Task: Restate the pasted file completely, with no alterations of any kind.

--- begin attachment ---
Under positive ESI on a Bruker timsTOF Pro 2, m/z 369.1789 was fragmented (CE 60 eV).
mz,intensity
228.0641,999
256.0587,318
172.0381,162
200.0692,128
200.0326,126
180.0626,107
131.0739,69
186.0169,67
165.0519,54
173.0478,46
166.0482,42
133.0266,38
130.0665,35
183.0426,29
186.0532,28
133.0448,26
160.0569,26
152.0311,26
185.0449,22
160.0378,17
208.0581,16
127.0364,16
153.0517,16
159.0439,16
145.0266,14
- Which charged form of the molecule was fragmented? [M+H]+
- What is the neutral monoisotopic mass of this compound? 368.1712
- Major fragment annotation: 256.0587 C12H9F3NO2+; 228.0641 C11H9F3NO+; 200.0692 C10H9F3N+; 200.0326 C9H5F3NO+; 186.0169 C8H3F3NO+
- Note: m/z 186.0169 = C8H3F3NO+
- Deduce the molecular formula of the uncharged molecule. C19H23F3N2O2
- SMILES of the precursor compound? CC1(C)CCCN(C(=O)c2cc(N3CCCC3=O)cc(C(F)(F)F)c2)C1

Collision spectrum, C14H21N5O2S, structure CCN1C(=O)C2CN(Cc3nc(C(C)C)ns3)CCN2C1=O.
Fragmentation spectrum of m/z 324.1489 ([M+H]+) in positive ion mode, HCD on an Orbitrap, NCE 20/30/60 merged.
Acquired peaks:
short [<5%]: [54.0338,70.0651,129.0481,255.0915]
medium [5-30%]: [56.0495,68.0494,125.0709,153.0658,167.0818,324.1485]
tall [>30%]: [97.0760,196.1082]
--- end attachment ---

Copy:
Under positive ESI on a Bruker timsTOF Pro 2, m/z 369.1789 was fragmented (CE 60 eV).
mz,intensity
228.0641,999
256.0587,318
172.0381,162
200.0692,128
200.0326,126
180.0626,107
131.0739,69
186.0169,67
165.0519,54
173.0478,46
166.0482,42
133.0266,38
130.0665,35
183.0426,29
186.0532,28
133.0448,26
160.0569,26
152.0311,26
185.0449,22
160.0378,17
208.0581,16
127.0364,16
153.0517,16
159.0439,16
145.0266,14
- Which charged form of the molecule was fragmented? [M+H]+
- What is the neutral monoisotopic mass of this compound? 368.1712
- Major fragment annotation: 256.0587 C12H9F3NO2+; 228.0641 C11H9F3NO+; 200.0692 C10H9F3N+; 200.0326 C9H5F3NO+; 186.0169 C8H3F3NO+
- Note: m/z 186.0169 = C8H3F3NO+
- Deduce the molecular formula of the uncharged molecule. C19H23F3N2O2
- SMILES of the precursor compound? CC1(C)CCCN(C(=O)c2cc(N3CCCC3=O)cc(C(F)(F)F)c2)C1

Collision spectrum, C14H21N5O2S, structure CCN1C(=O)C2CN(Cc3nc(C(C)C)ns3)CCN2C1=O.
Fragmentation spectrum of m/z 324.1489 ([M+H]+) in positive ion mode, HCD on an Orbitrap, NCE 20/30/60 merged.
Acquired peaks:
short [<5%]: [54.0338,70.0651,129.0481,255.0915]
medium [5-30%]: [56.0495,68.0494,125.0709,153.0658,167.0818,324.1485]
tall [>30%]: [97.0760,196.1082]